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Valeria Mecozzi

Storytelling for Impact

Storytelling for Impact

By Valeria Mecozzi

One of the strongest ways for humans to bond has always been through storytelling. Listening to each other tell our stories builds empathy, forges trust, and creates deeper connections. It is also a highly effective way to unite emotions with meaning and intention. Science supports this point: listening to a story actives parts in the brain that allow the listener to embody the story and their own ideas and creates neural coupling, where the brain activities sync up and release the feel-good hormone dopamine. Thanks to this, we feel closer to one another and the story becomes easier to remember with greater accuracy.

In tribal history, our ancestors listened to the chief elder’s stories on traditions and culture and to make sense of the world. In the tribal setting of an enterprise, storytelling shares the same goals: to tell stories that bring the company forward and closer together. Storytelling is not sitting around a campfire, or finding those perfect moments when the music starts to swell. Storytelling is serious business. It is the voice of a leader that impacts the audience through a story and toward the future.

A famous study by Jennifer Aaker tested the most effective storytelling methods among a class of students: one in ten made their pitch by weaving a story, while the rest used facts and figures to make their point. When the professor asked the class to write down everything they remembered about each pitch, 5 percent of students cited a statistic, while 63 percent remembered the story. Logic and reason only go so far. Stories, no matter their objective, bring together a loyalty and excitement that forges deeper bonds.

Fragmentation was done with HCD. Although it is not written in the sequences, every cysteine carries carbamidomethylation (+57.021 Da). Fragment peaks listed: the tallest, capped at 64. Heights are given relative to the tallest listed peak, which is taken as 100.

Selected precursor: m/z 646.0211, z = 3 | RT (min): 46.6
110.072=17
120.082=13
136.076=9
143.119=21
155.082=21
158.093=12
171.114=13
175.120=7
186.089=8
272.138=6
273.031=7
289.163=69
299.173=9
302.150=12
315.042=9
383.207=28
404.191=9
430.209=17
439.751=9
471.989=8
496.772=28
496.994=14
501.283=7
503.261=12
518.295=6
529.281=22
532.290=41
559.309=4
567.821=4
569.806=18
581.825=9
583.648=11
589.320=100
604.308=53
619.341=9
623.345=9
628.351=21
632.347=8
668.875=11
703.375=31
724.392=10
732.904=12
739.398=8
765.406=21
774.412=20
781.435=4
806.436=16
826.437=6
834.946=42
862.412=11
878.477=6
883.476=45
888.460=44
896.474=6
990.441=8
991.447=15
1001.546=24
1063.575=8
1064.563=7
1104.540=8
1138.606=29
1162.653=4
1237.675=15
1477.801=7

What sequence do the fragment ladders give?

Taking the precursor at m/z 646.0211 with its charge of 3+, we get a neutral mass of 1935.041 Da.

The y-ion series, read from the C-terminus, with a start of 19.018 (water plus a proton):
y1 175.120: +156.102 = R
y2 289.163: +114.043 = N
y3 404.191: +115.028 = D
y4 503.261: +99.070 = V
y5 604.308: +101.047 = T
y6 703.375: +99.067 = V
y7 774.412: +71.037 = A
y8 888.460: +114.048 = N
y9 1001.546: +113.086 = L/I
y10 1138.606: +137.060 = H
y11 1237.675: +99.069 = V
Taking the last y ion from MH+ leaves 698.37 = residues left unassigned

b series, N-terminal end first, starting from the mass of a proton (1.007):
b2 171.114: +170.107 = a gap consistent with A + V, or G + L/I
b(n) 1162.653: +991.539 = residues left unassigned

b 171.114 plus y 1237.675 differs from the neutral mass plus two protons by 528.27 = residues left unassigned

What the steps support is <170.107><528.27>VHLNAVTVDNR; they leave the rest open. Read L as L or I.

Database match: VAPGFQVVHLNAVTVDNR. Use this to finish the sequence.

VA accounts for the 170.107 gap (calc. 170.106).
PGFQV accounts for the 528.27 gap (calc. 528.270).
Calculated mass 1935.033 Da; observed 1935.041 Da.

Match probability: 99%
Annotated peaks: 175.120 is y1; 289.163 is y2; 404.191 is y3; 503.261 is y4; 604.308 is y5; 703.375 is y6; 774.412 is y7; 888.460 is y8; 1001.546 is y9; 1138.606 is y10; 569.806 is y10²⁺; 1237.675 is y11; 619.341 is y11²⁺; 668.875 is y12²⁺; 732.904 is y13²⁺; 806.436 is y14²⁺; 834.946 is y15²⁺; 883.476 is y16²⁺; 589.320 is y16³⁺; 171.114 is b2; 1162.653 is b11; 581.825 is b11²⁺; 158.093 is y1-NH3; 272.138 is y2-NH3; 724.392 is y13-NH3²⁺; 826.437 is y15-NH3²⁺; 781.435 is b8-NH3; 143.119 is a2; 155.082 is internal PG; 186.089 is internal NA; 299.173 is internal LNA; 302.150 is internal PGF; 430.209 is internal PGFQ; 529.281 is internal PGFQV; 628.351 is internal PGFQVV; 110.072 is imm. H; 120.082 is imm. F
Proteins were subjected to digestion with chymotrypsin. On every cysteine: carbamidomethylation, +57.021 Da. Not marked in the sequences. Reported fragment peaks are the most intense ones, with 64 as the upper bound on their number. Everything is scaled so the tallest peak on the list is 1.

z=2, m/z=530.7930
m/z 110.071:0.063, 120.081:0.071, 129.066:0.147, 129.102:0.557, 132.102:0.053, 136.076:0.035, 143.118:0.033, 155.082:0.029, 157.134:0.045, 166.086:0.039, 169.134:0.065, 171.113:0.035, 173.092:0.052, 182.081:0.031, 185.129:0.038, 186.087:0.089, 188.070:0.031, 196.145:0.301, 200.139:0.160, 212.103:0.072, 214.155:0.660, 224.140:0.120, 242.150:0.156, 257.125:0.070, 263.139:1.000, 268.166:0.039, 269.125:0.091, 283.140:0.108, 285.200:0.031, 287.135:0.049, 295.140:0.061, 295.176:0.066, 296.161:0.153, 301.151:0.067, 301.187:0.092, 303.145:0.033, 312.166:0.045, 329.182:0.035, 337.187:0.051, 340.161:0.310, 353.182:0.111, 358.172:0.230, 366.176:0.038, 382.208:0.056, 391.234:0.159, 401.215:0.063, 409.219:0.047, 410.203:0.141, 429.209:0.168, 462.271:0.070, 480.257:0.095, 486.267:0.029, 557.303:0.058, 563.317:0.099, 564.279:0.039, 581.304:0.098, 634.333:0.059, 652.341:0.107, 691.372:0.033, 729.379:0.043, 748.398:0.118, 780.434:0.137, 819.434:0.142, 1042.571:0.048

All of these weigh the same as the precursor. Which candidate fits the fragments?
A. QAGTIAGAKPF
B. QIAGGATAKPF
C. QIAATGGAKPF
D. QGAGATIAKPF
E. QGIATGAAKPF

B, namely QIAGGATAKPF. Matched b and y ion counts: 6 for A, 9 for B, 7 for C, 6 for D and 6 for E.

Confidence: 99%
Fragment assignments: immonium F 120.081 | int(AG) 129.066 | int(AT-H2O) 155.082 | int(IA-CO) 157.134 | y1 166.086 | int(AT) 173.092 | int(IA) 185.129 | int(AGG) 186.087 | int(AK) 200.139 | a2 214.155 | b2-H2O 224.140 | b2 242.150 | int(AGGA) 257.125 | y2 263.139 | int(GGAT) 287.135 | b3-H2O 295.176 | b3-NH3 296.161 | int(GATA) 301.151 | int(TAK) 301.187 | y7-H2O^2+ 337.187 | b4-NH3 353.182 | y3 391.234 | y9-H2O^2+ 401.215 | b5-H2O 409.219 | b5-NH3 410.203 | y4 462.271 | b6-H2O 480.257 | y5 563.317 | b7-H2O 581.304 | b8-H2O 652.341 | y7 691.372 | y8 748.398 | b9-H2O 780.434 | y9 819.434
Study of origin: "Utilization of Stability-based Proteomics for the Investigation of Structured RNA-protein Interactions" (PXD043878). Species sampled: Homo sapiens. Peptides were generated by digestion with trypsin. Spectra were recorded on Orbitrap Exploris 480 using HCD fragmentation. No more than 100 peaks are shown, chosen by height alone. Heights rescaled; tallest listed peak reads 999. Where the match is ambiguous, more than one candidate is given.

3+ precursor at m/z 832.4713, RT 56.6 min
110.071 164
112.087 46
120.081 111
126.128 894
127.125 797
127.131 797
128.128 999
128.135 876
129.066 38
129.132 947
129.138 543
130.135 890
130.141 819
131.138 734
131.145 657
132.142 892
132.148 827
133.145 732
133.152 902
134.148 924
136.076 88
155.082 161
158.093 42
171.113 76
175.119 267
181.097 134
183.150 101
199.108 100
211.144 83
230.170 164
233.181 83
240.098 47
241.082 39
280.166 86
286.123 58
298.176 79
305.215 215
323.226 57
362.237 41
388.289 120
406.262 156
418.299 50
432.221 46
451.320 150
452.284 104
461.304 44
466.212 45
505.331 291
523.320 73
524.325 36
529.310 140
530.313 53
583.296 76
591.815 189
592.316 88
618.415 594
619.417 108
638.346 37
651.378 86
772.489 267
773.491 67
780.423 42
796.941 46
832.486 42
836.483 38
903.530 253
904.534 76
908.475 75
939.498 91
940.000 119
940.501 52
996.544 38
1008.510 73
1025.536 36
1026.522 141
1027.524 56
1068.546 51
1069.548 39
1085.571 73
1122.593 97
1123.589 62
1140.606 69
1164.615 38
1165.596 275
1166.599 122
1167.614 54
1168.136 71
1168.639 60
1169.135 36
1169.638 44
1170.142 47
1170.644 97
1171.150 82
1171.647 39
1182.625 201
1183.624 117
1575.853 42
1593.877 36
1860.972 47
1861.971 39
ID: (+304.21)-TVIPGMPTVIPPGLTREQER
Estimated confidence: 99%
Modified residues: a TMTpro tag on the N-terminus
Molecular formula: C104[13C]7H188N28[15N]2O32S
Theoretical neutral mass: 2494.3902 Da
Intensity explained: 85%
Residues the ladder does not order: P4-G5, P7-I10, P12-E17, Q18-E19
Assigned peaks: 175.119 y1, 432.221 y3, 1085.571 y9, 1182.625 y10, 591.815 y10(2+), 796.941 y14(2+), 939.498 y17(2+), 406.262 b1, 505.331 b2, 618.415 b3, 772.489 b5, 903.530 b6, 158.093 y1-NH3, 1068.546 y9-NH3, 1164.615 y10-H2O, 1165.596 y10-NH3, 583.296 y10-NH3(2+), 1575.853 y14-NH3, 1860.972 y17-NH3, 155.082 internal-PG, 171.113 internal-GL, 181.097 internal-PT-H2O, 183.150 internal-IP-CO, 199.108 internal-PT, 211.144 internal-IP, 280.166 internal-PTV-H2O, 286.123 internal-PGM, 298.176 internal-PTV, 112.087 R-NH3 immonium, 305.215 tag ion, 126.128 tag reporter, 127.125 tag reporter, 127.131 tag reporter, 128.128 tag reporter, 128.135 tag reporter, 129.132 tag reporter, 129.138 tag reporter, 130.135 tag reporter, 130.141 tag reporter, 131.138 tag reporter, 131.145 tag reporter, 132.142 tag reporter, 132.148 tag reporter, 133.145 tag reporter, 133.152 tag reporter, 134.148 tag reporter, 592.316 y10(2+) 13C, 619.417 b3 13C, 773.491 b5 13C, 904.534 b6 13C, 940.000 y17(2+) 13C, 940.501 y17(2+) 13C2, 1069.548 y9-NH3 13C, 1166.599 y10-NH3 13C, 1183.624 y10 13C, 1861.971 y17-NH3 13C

In the scale-up phase, the right story can have game-changing impact and empower your growing team. It’s all about timing – whereas startups begin with little more than their story, and larger enterprises replace stories with processes and silos, scale-ups step up from the initial phase and evolve into a serious company. A powerful repertoire of stories can be wielded to support the company’s founding principles and purpose, can bring the team closer based on shared values, and can tangibly demonstrate how they will contribute to a better future together.

In assembling a story, leaders are often driven by a need to be as explicit and clear as possible and will opt for direct messaging, stating that the future is attractive, or that business needs to work in such and such a way, that the company is founded on the following values. However, audiences don’t appreciate being told what to believe and what to do, will distrust the intent, won’t follow the logic, and will disagree with the conclusions. Storytelling always aims to get a message across, and has a higher return rate by being shared as story instead of delivered directly. This is how storytelling becomes much more effective than simply “because I said so.”

We elaborate on six fundamental elements that every leader needs when crafting a well-told story: audience, storyteller, objective, structure, content, and delivery.